While the cell phone is not the preferred method of communication, it still holds a spot on the list. We do not recommend using your cell phone as the primary means of communication because of the high possibility of losing your cell signal. Signal coverage, while better than it was 10 years ago, can still be extremely spotty once you’ve ventured away from populated areas.

Satellite phones eliminate the coverage issue cell phones have by using satellites in orbit around the earth. Much like the cell phone that resides in your pocket, satellite phones are expensive and require a service plan.

Radio Services

There are a number of different types of radio communications that can be utilized on the trail. Some are good for short range, and some are good for long range. You should consider configuring your rig for two different methods, one short and one long. This gives you the ability to communicate while moving in a convoy or over short distances. If an emergency arises, the long-range option will allow you to communicate if cell phone coverage is not available.

FRS & GMRS

Most people starting out will have regular two way or FRS radios. These are really only a good choice if you are in close proximity to each other. Vehicle to vehicle communication can happen as long as they are within close proximity. Larger convoys or vehicles traveling with space between them may need to upgrade to something stronger like CB.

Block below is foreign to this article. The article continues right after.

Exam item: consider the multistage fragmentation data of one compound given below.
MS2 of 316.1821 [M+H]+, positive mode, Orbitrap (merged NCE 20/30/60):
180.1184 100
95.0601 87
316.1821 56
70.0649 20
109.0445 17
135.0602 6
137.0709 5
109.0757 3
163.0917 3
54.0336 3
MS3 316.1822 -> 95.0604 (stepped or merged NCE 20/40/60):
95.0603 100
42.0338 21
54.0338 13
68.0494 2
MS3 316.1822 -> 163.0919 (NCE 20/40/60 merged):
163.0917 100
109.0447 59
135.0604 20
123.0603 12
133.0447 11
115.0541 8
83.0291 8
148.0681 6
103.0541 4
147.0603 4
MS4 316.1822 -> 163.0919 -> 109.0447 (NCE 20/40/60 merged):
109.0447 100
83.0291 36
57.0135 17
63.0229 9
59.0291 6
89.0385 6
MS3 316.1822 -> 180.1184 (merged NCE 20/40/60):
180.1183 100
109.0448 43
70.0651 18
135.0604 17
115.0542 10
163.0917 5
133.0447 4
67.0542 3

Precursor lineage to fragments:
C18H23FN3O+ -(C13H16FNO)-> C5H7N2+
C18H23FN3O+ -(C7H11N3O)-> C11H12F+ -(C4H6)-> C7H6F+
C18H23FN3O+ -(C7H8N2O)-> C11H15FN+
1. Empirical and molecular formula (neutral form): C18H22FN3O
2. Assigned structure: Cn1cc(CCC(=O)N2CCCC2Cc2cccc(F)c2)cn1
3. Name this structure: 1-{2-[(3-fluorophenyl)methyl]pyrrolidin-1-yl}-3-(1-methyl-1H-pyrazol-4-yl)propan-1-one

General mobile radio service, or GMRS, is an alternative to the regular two way and FRS. It does require a license to operate, but it can be had by simply requesting a usage license. The license is good for a family so using it on the trail means the other people you are with will need their own license. GMRS has the same issue as FRS in that line-of-site is preferred for best possible communication

FRS and GMRS are good for vehicle to vehicle communication but should not be relied upon for emergency communication.

CB Radio

CB, or citizens band, is a short distance form of radio communication that is most prevalent among truckers. CB does not require a license to use and is an effective way of communicating on the trail. CB offers more range than regular two way radios due but still has its limitations. In order for CB to be effective at long range, it has to have a properly tuned antenna and radio.

Amateur/HAM

Amateur radio, also known as ham radio, is probably the best way to communicate while traveling. Its long range allows for users to talk to each other over miles of distance rather than having to have an unobstructed line-of-sight like two way or CB. Ham radio does require a license in order to use and is relatively easy to acquire at the lowest level.

Other Communication Methods

If things go really wrong and you need to get a message to someone than a device like the SPOT satellite messenger. The SPOT is a small hockey puck sized device that allows you to send an okay, tracking, and help message if necessary using existing communication satellites in orbit around the earth. The SPOT is not a cheap device (although cheaper than a satellite phone) and requires a monthly service plan in order to work, but it provides a piece of mind for those traveling in remote areas.